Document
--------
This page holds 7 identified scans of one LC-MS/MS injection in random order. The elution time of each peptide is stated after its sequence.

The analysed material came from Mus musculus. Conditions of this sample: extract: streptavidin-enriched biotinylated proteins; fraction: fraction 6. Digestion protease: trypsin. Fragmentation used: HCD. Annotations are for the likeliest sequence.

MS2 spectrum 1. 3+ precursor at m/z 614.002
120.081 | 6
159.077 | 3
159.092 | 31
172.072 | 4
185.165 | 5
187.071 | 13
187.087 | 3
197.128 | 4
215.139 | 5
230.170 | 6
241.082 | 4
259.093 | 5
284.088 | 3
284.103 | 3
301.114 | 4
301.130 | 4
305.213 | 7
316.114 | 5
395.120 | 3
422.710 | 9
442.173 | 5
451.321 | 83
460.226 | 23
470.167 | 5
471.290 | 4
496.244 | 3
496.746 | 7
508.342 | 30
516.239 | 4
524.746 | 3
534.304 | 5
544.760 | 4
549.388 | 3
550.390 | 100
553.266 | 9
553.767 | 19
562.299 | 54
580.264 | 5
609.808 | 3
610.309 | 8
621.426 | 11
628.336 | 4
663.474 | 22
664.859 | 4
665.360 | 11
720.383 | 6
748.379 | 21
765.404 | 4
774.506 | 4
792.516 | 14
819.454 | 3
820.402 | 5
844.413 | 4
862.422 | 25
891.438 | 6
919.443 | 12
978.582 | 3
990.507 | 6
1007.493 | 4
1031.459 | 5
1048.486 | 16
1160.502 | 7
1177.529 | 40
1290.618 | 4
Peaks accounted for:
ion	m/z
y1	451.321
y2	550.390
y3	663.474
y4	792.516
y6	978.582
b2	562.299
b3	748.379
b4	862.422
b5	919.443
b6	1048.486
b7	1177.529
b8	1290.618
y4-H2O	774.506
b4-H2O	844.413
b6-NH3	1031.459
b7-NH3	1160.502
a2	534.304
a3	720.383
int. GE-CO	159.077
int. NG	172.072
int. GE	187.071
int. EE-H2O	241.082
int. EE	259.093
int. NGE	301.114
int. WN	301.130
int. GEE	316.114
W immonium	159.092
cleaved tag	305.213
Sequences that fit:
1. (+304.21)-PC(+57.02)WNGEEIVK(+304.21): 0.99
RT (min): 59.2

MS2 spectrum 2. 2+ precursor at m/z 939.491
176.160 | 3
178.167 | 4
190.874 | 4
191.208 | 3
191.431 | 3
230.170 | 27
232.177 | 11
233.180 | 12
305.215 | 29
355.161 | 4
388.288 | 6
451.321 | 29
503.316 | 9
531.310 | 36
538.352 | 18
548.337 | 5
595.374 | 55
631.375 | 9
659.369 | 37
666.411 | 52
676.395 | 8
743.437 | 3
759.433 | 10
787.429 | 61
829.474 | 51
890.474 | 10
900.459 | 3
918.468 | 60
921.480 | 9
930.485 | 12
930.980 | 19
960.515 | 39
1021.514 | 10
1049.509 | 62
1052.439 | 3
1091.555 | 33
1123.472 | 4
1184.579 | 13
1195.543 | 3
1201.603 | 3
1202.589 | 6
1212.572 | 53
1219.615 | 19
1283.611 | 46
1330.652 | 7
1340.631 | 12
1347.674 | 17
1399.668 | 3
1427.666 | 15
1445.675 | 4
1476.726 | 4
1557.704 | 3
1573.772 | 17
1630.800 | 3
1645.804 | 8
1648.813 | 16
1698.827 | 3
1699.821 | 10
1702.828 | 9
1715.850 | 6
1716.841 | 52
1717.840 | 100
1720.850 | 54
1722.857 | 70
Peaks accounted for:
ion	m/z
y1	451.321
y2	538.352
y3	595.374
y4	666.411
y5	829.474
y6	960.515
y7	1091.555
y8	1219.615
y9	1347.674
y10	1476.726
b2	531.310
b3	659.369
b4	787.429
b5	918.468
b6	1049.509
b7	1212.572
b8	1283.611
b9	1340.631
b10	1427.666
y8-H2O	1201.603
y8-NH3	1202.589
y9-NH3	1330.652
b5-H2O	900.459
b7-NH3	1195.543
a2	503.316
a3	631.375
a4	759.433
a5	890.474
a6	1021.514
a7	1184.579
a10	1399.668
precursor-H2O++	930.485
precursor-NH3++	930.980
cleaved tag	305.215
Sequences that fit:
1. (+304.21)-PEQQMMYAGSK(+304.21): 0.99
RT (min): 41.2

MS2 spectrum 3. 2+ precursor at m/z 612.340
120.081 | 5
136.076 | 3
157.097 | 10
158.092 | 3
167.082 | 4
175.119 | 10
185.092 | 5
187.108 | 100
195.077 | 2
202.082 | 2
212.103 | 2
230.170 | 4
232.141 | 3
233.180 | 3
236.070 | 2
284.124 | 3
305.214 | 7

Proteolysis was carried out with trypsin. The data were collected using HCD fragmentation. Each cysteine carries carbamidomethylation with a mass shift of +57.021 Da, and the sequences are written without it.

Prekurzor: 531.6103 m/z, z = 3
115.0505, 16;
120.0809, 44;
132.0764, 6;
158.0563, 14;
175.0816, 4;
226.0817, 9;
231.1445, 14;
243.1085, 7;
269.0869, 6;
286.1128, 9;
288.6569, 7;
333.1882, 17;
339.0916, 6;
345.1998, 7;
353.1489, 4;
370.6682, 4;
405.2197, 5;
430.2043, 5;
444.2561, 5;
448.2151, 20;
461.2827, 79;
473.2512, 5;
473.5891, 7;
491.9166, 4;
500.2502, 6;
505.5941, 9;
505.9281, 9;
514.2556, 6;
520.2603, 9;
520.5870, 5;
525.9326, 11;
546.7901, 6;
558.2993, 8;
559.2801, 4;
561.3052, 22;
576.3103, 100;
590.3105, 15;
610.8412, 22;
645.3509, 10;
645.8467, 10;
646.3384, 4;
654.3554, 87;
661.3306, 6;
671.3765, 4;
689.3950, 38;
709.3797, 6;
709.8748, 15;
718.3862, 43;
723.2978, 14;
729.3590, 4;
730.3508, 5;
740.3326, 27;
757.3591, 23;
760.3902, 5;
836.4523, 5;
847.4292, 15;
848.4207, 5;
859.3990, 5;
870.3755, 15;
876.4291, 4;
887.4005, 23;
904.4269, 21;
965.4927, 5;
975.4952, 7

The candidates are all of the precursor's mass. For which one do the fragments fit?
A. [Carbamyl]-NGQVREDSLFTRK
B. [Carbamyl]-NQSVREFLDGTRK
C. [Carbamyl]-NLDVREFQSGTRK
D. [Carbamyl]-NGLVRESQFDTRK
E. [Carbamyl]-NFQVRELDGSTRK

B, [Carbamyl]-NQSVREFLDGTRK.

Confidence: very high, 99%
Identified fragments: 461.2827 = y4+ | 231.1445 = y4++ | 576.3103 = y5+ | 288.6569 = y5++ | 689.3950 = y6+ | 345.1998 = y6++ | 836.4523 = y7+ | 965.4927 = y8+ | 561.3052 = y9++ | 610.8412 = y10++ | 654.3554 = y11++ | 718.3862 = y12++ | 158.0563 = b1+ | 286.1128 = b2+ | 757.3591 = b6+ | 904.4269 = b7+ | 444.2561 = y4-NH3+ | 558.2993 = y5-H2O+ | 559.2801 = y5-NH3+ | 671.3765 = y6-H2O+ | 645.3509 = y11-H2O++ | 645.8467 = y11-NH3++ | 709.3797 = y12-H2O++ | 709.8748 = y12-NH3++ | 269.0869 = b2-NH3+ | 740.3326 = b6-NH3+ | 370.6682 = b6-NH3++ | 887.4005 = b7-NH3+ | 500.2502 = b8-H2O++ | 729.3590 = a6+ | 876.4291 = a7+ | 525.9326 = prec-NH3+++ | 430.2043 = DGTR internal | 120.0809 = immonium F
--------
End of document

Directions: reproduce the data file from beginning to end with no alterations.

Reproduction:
This page holds 7 identified scans of one LC-MS/MS injection in random order. The elution time of each peptide is stated after its sequence.

The analysed material came from Mus musculus. Conditions of this sample: extract: streptavidin-enriched biotinylated proteins; fraction: fraction 6. Digestion protease: trypsin. Fragmentation used: HCD. Annotations are for the likeliest sequence.

MS2 spectrum 1. 3+ precursor at m/z 614.002
120.081 | 6
159.077 | 3
159.092 | 31
172.072 | 4
185.165 | 5
187.071 | 13
187.087 | 3
197.128 | 4
215.139 | 5
230.170 | 6
241.082 | 4
259.093 | 5
284.088 | 3
284.103 | 3
301.114 | 4
301.130 | 4
305.213 | 7
316.114 | 5
395.120 | 3
422.710 | 9
442.173 | 5
451.321 | 83
460.226 | 23
470.167 | 5
471.290 | 4
496.244 | 3
496.746 | 7
508.342 | 30
516.239 | 4
524.746 | 3
534.304 | 5
544.760 | 4
549.388 | 3
550.390 | 100
553.266 | 9
553.767 | 19
562.299 | 54
580.264 | 5
609.808 | 3
610.309 | 8
621.426 | 11
628.336 | 4
663.474 | 22
664.859 | 4
665.360 | 11
720.383 | 6
748.379 | 21
765.404 | 4
774.506 | 4
792.516 | 14
819.454 | 3
820.402 | 5
844.413 | 4
862.422 | 25
891.438 | 6
919.443 | 12
978.582 | 3
990.507 | 6
1007.493 | 4
1031.459 | 5
1048.486 | 16
1160.502 | 7
1177.529 | 40
1290.618 | 4
Peaks accounted for:
ion	m/z
y1	451.321
y2	550.390
y3	663.474
y4	792.516
y6	978.582
b2	562.299
b3	748.379
b4	862.422
b5	919.443
b6	1048.486
b7	1177.529
b8	1290.618
y4-H2O	774.506
b4-H2O	844.413
b6-NH3	1031.459
b7-NH3	1160.502
a2	534.304
a3	720.383
int. GE-CO	159.077
int. NG	172.072
int. GE	187.071
int. EE-H2O	241.082
int. EE	259.093
int. NGE	301.114
int. WN	301.130
int. GEE	316.114
W immonium	159.092
cleaved tag	305.213
Sequences that fit:
1. (+304.21)-PC(+57.02)WNGEEIVK(+304.21): 0.99
RT (min): 59.2

MS2 spectrum 2. 2+ precursor at m/z 939.491
176.160 | 3
178.167 | 4
190.874 | 4
191.208 | 3
191.431 | 3
230.170 | 27
232.177 | 11
233.180 | 12
305.215 | 29
355.161 | 4
388.288 | 6
451.321 | 29
503.316 | 9
531.310 | 36
538.352 | 18
548.337 | 5
595.374 | 55
631.375 | 9
659.369 | 37
666.411 | 52
676.395 | 8
743.437 | 3
759.433 | 10
787.429 | 61
829.474 | 51
890.474 | 10
900.459 | 3
918.468 | 60
921.480 | 9
930.485 | 12
930.980 | 19
960.515 | 39
1021.514 | 10
1049.509 | 62
1052.439 | 3
1091.555 | 33
1123.472 | 4
1184.579 | 13
1195.543 | 3
1201.603 | 3
1202.589 | 6
1212.572 | 53
1219.615 | 19
1283.611 | 46
1330.652 | 7
1340.631 | 12
1347.674 | 17
1399.668 | 3
1427.666 | 15
1445.675 | 4
1476.726 | 4
1557.704 | 3
1573.772 | 17
1630.800 | 3
1645.804 | 8
1648.813 | 16
1698.827 | 3
1699.821 | 10
1702.828 | 9
1715.850 | 6
1716.841 | 52
1717.840 | 100
1720.850 | 54
1722.857 | 70
Peaks accounted for:
ion	m/z
y1	451.321
y2	538.352
y3	595.374
y4	666.411
y5	829.474
y6	960.515
y7	1091.555
y8	1219.615
y9	1347.674
y10	1476.726
b2	531.310
b3	659.369
b4	787.429
b5	918.468
b6	1049.509
b7	1212.572
b8	1283.611
b9	1340.631
b10	1427.666
y8-H2O	1201.603
y8-NH3	1202.589
y9-NH3	1330.652
b5-H2O	900.459
b7-NH3	1195.543
a2	503.316
a3	631.375
a4	759.433
a5	890.474
a6	1021.514
a7	1184.579
a10	1399.668
precursor-H2O++	930.485
precursor-NH3++	930.980
cleaved tag	305.215
Sequences that fit:
1. (+304.21)-PEQQMMYAGSK(+304.21): 0.99
RT (min): 41.2

MS2 spectrum 3. 2+ precursor at m/z 612.340
120.081 | 5
136.076 | 3
157.097 | 10
158.092 | 3
167.082 | 4
175.119 | 10
185.092 | 5
187.108 | 100
195.077 | 2
202.082 | 2
212.103 | 2
230.170 | 4
232.141 | 3
233.180 | 3
236.070 | 2
284.124 | 3
305.214 | 7

Proteolysis was carried out with trypsin. The data were collected using HCD fragmentation. Each cysteine carries carbamidomethylation with a mass shift of +57.021 Da, and the sequences are written without it.

Prekurzor: 531.6103 m/z, z = 3
115.0505, 16;
120.0809, 44;
132.0764, 6;
158.0563, 14;
175.0816, 4;
226.0817, 9;
231.1445, 14;
243.1085, 7;
269.0869, 6;
286.1128, 9;
288.6569, 7;
333.1882, 17;
339.0916, 6;
345.1998, 7;
353.1489, 4;
370.6682, 4;
405.2197, 5;
430.2043, 5;
444.2561, 5;
448.2151, 20;
461.2827, 79;
473.2512, 5;
473.5891, 7;
491.9166, 4;
500.2502, 6;
505.5941, 9;
505.9281, 9;
514.2556, 6;
520.2603, 9;
520.5870, 5;
525.9326, 11;
546.7901, 6;
558.2993, 8;
559.2801, 4;
561.3052, 22;
576.3103, 100;
590.3105, 15;
610.8412, 22;
645.3509, 10;
645.8467, 10;
646.3384, 4;
654.3554, 87;
661.3306, 6;
671.3765, 4;
689.3950, 38;
709.3797, 6;
709.8748, 15;
718.3862, 43;
723.2978, 14;
729.3590, 4;
730.3508, 5;
740.3326, 27;
757.3591, 23;
760.3902, 5;
836.4523, 5;
847.4292, 15;
848.4207, 5;
859.3990, 5;
870.3755, 15;
876.4291, 4;
887.4005, 23;
904.4269, 21;
965.4927, 5;
975.4952, 7

The candidates are all of the precursor's mass. For which one do the fragments fit?
A. [Carbamyl]-NGQVREDSLFTRK
B. [Carbamyl]-NQSVREFLDGTRK
C. [Carbamyl]-NLDVREFQSGTRK
D. [Carbamyl]-NGLVRESQFDTRK
E. [Carbamyl]-NFQVRELDGSTRK

B, [Carbamyl]-NQSVREFLDGTRK.

Confidence: very high, 99%
Identified fragments: 461.2827 = y4+ | 231.1445 = y4++ | 576.3103 = y5+ | 288.6569 = y5++ | 689.3950 = y6+ | 345.1998 = y6++ | 836.4523 = y7+ | 965.4927 = y8+ | 561.3052 = y9++ | 610.8412 = y10++ | 654.3554 = y11++ | 718.3862 = y12++ | 158.0563 = b1+ | 286.1128 = b2+ | 757.3591 = b6+ | 904.4269 = b7+ | 444.2561 = y4-NH3+ | 558.2993 = y5-H2O+ | 559.2801 = y5-NH3+ | 671.3765 = y6-H2O+ | 645.3509 = y11-H2O++ | 645.8467 = y11-NH3++ | 709.3797 = y12-H2O++ | 709.8748 = y12-NH3++ | 269.0869 = b2-NH3+ | 740.3326 = b6-NH3+ | 370.6682 = b6-NH3++ | 887.4005 = b7-NH3+ | 500.2502 = b8-H2O++ | 729.3590 = a6+ | 876.4291 = a7+ | 525.9326 = prec-NH3+++ | 430.2043 = DGTR internal | 120.0809 = immonium F